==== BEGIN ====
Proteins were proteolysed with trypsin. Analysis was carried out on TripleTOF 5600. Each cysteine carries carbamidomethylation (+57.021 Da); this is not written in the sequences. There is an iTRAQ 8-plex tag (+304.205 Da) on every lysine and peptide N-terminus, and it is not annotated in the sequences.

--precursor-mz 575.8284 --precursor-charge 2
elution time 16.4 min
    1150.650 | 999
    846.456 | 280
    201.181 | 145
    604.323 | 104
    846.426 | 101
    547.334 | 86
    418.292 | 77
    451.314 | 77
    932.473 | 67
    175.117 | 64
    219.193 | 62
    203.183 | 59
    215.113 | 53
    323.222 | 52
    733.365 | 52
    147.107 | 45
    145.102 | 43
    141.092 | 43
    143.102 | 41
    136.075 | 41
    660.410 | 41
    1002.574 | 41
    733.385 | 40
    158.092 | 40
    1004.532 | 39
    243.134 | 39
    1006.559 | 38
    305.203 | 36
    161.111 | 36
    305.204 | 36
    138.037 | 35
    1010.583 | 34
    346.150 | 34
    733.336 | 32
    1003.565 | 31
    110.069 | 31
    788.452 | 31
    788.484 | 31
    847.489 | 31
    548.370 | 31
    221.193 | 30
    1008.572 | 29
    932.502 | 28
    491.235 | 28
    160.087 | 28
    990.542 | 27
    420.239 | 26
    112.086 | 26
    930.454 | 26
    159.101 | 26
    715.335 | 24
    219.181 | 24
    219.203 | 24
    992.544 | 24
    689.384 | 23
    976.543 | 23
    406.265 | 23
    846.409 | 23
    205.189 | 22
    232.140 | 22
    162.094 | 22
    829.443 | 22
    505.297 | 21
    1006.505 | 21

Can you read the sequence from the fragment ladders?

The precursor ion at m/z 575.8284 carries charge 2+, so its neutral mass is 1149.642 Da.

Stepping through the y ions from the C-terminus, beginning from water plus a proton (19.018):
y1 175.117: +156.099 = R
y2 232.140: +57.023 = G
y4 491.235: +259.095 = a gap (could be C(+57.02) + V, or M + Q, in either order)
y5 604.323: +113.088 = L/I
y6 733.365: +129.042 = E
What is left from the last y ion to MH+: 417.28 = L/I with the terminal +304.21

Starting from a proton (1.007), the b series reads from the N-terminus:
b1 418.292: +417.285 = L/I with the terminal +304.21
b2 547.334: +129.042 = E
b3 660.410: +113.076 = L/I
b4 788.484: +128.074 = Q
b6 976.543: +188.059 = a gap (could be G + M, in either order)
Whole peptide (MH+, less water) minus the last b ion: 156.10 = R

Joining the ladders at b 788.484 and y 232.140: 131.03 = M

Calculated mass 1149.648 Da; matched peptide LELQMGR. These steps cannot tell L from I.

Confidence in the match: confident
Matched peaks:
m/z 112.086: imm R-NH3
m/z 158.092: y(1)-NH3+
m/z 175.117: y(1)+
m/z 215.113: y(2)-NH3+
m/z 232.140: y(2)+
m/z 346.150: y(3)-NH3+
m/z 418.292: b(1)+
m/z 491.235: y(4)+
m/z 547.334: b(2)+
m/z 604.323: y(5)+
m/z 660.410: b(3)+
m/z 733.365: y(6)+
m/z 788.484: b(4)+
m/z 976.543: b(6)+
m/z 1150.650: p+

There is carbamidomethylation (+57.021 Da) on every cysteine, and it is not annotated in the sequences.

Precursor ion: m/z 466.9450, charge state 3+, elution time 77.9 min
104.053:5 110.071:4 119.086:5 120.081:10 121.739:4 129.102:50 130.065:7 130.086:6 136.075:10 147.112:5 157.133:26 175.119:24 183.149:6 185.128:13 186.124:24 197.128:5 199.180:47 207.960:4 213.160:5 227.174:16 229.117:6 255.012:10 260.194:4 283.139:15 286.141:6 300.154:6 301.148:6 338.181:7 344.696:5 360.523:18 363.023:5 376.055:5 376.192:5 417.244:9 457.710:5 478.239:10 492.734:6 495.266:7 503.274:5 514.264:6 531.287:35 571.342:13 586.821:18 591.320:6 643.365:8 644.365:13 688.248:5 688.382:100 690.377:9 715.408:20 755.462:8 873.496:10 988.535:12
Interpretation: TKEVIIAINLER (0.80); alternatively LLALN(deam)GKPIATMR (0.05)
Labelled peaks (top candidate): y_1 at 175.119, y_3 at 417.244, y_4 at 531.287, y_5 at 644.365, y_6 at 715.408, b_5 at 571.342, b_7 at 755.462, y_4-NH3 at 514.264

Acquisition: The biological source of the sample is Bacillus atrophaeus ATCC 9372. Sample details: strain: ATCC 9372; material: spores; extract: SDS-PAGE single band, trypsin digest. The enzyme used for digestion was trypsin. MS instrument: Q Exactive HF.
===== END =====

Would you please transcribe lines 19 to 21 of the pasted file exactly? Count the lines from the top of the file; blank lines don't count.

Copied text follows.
    147.107 | 45
    145.102 | 43
    141.092 | 43